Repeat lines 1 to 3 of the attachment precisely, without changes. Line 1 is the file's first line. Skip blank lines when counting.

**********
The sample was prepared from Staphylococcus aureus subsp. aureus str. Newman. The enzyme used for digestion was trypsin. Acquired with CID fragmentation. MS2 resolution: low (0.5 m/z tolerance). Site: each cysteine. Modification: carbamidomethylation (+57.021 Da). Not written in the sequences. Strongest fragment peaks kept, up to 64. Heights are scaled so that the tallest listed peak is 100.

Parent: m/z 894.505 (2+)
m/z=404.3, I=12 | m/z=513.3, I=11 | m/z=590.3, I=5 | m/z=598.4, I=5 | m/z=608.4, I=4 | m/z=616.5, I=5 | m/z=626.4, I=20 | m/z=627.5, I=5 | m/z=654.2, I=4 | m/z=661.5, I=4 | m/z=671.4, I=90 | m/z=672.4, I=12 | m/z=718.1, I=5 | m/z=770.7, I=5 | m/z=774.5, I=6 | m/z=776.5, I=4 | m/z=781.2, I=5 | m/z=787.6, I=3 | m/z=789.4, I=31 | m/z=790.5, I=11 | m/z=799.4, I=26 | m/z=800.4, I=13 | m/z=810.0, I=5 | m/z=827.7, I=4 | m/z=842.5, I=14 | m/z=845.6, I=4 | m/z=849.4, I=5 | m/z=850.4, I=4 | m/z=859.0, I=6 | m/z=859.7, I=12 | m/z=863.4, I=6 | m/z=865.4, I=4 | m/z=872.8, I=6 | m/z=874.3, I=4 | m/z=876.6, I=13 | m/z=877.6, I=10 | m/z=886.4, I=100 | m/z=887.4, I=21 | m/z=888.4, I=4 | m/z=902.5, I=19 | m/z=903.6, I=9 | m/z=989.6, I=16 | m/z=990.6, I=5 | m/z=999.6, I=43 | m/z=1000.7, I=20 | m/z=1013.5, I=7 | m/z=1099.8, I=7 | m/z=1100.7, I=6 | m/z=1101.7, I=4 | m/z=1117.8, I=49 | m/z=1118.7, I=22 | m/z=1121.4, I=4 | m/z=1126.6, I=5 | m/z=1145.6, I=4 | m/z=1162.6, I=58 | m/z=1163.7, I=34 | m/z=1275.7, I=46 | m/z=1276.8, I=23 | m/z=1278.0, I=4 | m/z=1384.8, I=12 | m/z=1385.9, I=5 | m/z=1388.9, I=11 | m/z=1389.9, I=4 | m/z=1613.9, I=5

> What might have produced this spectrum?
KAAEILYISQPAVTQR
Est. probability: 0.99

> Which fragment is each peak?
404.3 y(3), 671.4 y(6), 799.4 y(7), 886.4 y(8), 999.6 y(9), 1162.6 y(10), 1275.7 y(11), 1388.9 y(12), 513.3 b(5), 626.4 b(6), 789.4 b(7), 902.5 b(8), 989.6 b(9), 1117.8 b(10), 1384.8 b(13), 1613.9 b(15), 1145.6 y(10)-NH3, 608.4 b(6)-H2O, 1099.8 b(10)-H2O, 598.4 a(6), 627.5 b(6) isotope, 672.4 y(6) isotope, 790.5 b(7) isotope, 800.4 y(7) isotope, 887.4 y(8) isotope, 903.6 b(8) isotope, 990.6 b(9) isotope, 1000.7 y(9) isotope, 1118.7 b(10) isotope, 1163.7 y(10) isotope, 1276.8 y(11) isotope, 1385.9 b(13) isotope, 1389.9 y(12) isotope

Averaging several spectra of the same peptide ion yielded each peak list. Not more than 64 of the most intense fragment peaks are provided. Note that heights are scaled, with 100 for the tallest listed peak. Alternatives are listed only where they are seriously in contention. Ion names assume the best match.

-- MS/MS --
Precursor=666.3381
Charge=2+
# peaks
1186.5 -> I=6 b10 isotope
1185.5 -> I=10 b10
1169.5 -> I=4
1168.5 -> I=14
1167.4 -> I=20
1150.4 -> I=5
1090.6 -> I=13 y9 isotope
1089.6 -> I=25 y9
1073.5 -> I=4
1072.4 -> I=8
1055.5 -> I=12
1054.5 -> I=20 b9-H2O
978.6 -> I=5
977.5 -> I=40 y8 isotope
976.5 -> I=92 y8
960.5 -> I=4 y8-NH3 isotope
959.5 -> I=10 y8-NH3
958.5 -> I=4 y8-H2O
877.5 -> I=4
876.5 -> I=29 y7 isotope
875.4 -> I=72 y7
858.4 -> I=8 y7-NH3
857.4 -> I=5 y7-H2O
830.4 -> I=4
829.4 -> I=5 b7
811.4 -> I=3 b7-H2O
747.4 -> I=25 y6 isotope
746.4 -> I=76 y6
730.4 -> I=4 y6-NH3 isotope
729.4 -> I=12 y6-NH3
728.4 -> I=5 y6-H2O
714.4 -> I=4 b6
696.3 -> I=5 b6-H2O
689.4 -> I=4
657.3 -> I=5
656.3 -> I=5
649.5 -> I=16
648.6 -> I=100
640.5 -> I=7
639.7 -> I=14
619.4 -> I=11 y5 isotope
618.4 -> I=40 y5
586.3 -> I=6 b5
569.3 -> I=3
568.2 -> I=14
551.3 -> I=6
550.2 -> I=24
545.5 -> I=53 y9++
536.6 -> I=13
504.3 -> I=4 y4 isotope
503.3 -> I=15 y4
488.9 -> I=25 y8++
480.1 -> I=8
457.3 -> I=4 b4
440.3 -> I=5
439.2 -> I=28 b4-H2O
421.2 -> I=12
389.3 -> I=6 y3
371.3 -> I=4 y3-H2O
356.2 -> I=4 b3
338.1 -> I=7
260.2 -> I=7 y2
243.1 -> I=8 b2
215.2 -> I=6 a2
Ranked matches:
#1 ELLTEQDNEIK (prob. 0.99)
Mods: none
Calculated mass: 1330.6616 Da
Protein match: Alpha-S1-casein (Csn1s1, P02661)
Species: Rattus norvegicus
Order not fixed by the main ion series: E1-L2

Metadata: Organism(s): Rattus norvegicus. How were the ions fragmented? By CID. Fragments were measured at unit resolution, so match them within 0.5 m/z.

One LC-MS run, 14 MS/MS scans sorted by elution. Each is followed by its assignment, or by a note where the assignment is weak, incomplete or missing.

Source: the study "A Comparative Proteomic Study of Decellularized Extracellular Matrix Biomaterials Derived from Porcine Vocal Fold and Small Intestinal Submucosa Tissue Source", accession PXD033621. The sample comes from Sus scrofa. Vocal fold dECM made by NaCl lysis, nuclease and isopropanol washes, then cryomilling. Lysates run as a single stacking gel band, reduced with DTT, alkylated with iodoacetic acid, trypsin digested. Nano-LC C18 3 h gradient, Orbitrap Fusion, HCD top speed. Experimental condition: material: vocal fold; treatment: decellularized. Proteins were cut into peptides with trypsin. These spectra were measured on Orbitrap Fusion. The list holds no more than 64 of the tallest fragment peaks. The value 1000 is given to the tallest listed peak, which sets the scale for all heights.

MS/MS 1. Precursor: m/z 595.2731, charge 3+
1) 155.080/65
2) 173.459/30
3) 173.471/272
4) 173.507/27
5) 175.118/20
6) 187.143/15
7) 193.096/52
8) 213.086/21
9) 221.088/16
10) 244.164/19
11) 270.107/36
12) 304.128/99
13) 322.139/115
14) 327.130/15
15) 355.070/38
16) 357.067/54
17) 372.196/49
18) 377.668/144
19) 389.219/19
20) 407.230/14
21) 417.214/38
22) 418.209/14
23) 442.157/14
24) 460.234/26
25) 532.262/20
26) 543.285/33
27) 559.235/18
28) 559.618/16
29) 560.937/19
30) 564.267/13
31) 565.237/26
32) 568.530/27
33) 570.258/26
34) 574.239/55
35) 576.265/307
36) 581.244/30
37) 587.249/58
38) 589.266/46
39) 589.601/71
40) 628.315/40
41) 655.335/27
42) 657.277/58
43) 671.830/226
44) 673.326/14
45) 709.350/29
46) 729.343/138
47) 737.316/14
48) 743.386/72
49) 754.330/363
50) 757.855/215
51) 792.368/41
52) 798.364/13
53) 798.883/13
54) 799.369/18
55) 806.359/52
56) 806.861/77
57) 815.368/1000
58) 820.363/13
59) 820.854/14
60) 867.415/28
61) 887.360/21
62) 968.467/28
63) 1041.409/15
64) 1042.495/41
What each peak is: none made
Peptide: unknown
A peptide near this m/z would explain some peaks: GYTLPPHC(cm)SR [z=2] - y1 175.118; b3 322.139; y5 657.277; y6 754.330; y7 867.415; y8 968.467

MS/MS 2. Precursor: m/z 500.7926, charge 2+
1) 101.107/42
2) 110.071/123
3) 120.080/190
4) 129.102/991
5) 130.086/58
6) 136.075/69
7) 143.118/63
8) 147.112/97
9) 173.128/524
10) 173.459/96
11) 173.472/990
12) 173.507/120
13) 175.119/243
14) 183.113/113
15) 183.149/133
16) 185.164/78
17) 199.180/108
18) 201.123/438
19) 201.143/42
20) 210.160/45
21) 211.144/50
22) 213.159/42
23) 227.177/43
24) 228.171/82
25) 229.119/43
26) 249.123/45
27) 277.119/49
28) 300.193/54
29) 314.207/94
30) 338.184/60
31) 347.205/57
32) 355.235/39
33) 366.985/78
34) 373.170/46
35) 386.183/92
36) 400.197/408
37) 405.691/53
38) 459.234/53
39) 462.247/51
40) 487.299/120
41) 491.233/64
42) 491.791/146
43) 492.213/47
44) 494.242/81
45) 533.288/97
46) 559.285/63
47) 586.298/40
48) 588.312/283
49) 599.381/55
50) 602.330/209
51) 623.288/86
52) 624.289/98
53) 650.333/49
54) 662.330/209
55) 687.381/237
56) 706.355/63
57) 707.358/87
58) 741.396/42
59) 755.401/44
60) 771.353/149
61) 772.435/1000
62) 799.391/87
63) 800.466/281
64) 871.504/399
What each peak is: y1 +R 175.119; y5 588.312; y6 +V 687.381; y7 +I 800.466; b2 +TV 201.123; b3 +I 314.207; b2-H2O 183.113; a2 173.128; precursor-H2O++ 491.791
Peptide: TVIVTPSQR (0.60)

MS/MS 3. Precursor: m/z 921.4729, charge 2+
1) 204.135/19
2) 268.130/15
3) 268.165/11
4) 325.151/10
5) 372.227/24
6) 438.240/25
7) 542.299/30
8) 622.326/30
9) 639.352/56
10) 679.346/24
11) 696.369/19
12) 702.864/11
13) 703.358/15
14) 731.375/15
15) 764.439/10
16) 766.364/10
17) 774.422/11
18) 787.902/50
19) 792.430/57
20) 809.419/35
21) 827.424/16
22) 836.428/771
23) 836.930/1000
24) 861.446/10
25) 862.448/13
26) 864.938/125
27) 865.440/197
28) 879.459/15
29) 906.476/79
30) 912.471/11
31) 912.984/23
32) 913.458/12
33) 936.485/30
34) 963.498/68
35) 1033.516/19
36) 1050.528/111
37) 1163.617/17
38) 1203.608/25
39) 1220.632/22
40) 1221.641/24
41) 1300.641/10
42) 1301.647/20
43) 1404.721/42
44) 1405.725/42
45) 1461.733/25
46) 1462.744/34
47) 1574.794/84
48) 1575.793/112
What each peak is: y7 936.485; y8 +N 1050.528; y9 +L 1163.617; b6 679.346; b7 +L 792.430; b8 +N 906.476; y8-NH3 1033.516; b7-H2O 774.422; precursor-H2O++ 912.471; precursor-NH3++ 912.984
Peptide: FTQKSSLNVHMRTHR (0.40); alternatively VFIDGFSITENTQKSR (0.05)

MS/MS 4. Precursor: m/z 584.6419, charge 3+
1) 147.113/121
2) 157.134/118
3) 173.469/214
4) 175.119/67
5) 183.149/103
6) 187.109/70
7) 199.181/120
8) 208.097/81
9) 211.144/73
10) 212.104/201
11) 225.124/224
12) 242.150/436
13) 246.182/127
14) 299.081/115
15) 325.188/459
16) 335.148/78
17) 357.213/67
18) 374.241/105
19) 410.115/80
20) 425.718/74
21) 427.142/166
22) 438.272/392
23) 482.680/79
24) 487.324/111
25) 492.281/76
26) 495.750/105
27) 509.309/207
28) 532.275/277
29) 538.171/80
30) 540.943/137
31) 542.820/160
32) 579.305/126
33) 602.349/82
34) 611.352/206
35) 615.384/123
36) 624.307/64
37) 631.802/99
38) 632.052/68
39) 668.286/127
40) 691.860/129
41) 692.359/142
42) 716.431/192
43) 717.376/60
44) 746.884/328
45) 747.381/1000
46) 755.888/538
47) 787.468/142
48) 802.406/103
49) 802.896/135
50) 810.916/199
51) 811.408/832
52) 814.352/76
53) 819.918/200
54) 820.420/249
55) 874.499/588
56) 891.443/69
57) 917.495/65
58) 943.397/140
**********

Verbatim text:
The sample was prepared from Staphylococcus aureus subsp. aureus str. Newman. The enzyme used for digestion was trypsin. Acquired with CID fragmentation. MS2 resolution: low (0.5 m/z tolerance). Site: each cysteine. Modification: carbamidomethylation (+57.021 Da). Not written in the sequences. Strongest fragment peaks kept, up to 64. Heights are scaled so that the tallest listed peak is 100.

Parent: m/z 894.505 (2+)
m/z=404.3, I=12 | m/z=513.3, I=11 | m/z=590.3, I=5 | m/z=598.4, I=5 | m/z=608.4, I=4 | m/z=616.5, I=5 | m/z=626.4, I=20 | m/z=627.5, I=5 | m/z=654.2, I=4 | m/z=661.5, I=4 | m/z=671.4, I=90 | m/z=672.4, I=12 | m/z=718.1, I=5 | m/z=770.7, I=5 | m/z=774.5, I=6 | m/z=776.5, I=4 | m/z=781.2, I=5 | m/z=787.6, I=3 | m/z=789.4, I=31 | m/z=790.5, I=11 | m/z=799.4, I=26 | m/z=800.4, I=13 | m/z=810.0, I=5 | m/z=827.7, I=4 | m/z=842.5, I=14 | m/z=845.6, I=4 | m/z=849.4, I=5 | m/z=850.4, I=4 | m/z=859.0, I=6 | m/z=859.7, I=12 | m/z=863.4, I=6 | m/z=865.4, I=4 | m/z=872.8, I=6 | m/z=874.3, I=4 | m/z=876.6, I=13 | m/z=877.6, I=10 | m/z=886.4, I=100 | m/z=887.4, I=21 | m/z=888.4, I=4 | m/z=902.5, I=19 | m/z=903.6, I=9 | m/z=989.6, I=16 | m/z=990.6, I=5 | m/z=999.6, I=43 | m/z=1000.7, I=20 | m/z=1013.5, I=7 | m/z=1099.8, I=7 | m/z=1100.7, I=6 | m/z=1101.7, I=4 | m/z=1117.8, I=49 | m/z=1118.7, I=22 | m/z=1121.4, I=4 | m/z=1126.6, I=5 | m/z=1145.6, I=4 | m/z=1162.6, I=58 | m/z=1163.7, I=34 | m/z=1275.7, I=46 | m/z=1276.8, I=23 | m/z=1278.0, I=4 | m/z=1384.8, I=12 | m/z=1385.9, I=5 | m/z=1388.9, I=11 | m/z=1389.9, I=4 | m/z=1613.9, I=5